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A tunnel diode or Esaki diode is a type of semiconductor diode which is capable of very fast operation, well into the microwave region GHz, by utilizing quantum mechanical effects.
It was named after Leo Esaki, who in 1973 received the Nobel Prize in Physics for discovering the electron tunneling effect used in these diodes.
These diodes have a heavily doped p-n junction only some 10 nm (100 Å) wide. The heavy doping results in a broken bandgap, where conduction band electron states on the n-side are more or less aligned with valence band hole states on the p-side.
Forward bias operation
Under normal forward bias operation, as voltage begins to increase, electrons at first tunnel through the p-n junction barrier because electron states in the conduction band on the n-side become aligned with valence band hole states on the p-side of the pn junction. As voltage increases further these states become more misaligned and the current drops — this is called negative resistance, because current decreases with increasing voltage. As voltage increases yet further, the diode begins to operate as a normal diode, where electrons travel by conduction across the pn junction, and no longer by tunneling through the pn junction barrier. Thus the most important operating region for a tunnel diode is the negative resistance region.
Reverse bias operation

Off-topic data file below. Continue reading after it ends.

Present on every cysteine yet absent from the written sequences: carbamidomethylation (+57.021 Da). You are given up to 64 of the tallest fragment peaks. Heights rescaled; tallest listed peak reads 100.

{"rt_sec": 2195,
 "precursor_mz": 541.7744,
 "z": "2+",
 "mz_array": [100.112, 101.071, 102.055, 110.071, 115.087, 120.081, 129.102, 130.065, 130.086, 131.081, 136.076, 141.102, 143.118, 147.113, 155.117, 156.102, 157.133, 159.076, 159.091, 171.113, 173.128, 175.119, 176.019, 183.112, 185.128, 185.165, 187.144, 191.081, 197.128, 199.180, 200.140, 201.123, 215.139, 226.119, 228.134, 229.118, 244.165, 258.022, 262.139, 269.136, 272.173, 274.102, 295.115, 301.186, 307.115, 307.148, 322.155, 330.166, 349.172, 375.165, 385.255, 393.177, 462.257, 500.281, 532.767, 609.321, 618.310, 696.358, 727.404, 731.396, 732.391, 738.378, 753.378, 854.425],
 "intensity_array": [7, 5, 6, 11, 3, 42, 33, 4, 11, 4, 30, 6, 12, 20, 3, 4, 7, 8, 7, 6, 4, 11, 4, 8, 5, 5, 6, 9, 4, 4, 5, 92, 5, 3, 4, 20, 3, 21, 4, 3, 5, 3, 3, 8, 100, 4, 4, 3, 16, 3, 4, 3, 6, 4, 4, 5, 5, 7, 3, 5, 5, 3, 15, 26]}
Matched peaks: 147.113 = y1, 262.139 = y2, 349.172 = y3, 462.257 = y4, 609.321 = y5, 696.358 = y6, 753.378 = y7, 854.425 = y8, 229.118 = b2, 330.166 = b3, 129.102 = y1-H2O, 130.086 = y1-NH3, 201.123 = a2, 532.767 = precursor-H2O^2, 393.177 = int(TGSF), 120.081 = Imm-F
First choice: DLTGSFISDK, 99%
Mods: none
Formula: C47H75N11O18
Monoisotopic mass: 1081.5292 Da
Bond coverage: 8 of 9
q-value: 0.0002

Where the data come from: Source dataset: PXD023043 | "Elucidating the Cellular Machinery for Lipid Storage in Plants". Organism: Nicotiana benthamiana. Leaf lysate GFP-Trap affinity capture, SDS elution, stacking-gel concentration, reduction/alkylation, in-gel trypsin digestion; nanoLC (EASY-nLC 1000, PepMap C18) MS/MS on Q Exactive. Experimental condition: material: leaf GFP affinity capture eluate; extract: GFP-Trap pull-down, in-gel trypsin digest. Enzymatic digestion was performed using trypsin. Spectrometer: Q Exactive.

When used in the reverse direction they are called back diodes and can act as fast rectifiers with zero offset voltage and extreme linearity for power signals. (That is, they have an accurate square law characteristic in the reverse direction.)
Under reverse bias at sufficiently high reverse voltage, electrons flow in the opposite direction, as now different electron states on each side of the pn junction become increasingly aligned and tunnel through the pn junction barrier in reverse direction — this is the Zener effect that also occurs in zener diodes.
A rough approximation of the VI curve for a tunnel diode, showing the negative differential resistance region A rough approximation of the VI curve for a tunnel diode, showing the negative differential resistance region
In a conventional semiconductor diode, conduction takes place while the PN junction is forward biased and blocks current flow when the junction is reverse biased. This occurs up to a point known as the 'reverse breakdown voltage' when conduction begins (often accompanied by destruction of the device). In the tunnel diode, the dopant concentration in the P and N layers are increased to the point where the reverse breakdown voltage becomes zero and the diode conducts in the reverse direction. However, when forward-biased, an odd effect occurs called 'quantum mechanical tunneling' which gives rise to a region where an increase in forward voltage is accompanied by a decrease in forward current. This negative resistance region can be exploited in a solid state version of the dynatron oscillator which normally uses a tetrode thermionic valve (or tube).
The tunnel diode showed great promise as an oscillator and high-frequency threshold (trigger) device since it would operate at frequencies far greater than the tetrode would, in fact well into the microwave bands. However, since its discovery, more conventional semiconductor devices have surpassed its performance using conventional oscillator